Friday, July 25, 2014

Best Post of January 2014 -- The Alzheimer Conundrum: New Book Challenges Long-Held Assumptions

Margaret Lock, PhD
The next in our Best of the Month series comes from January 16, 2014: 
Professor Margaret Lock supplies an ethnographic account of Alzheimer disease in her recent book, The Alzheimer Conundrum. Lock furnishes a comprehensive description of the events leading up to the recasting of the phenomenon of Alzheimer’s as a condition to be prevented. The author challenges traditional assumptions and statistics about Alzheimer’s and takes us on a journey from the disease’s original clinical case through the vacillations in the science world and the media regarding possible causes, diagnostics, biomarkers, genetics and cures. She questions prevalence estimates for the impending “Alzheimer’s epidemic” that has been forecast with great assurance by some interest groups. Lock raises provocative questions that extend beyond the realm of Alzheimer disease, such as: When is a disease not a disease? When is pathology normal? When does a natural entity become pathological? Worth a read for those of us who are charged with the responsibility of ultimately diagnosing Alzheimer disease at autopsy.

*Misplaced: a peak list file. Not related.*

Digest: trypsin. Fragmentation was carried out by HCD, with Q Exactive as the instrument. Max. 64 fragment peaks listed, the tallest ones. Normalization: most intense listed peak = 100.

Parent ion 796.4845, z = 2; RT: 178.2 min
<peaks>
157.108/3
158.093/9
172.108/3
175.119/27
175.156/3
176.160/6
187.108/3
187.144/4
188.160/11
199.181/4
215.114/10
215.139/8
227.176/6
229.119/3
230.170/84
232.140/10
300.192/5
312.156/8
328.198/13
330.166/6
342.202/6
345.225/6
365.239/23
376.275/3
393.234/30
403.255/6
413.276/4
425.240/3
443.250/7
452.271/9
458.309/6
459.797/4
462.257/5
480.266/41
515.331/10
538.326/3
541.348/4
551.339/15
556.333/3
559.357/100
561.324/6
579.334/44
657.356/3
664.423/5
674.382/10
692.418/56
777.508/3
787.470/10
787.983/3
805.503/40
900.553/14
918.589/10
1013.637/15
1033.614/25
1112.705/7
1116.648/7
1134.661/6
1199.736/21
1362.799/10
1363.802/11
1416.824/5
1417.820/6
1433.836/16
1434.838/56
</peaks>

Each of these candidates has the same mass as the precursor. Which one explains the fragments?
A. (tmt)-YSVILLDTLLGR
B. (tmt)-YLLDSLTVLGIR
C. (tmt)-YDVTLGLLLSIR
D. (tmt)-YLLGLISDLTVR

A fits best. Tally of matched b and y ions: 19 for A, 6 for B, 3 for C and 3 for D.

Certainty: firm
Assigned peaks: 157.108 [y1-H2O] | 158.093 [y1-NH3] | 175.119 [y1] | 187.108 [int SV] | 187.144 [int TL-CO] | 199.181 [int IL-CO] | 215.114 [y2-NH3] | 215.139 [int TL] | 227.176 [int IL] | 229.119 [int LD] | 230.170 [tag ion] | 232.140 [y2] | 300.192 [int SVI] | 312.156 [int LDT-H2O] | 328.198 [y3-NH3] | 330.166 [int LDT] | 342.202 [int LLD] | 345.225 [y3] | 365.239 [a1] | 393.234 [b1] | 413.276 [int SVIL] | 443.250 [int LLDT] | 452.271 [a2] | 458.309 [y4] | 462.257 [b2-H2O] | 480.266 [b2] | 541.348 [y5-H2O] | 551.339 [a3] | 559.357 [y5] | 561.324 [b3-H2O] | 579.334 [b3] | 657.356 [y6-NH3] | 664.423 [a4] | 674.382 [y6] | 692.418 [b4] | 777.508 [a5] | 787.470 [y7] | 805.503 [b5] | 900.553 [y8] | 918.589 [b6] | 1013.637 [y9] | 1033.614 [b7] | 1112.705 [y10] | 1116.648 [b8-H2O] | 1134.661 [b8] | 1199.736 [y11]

No comments: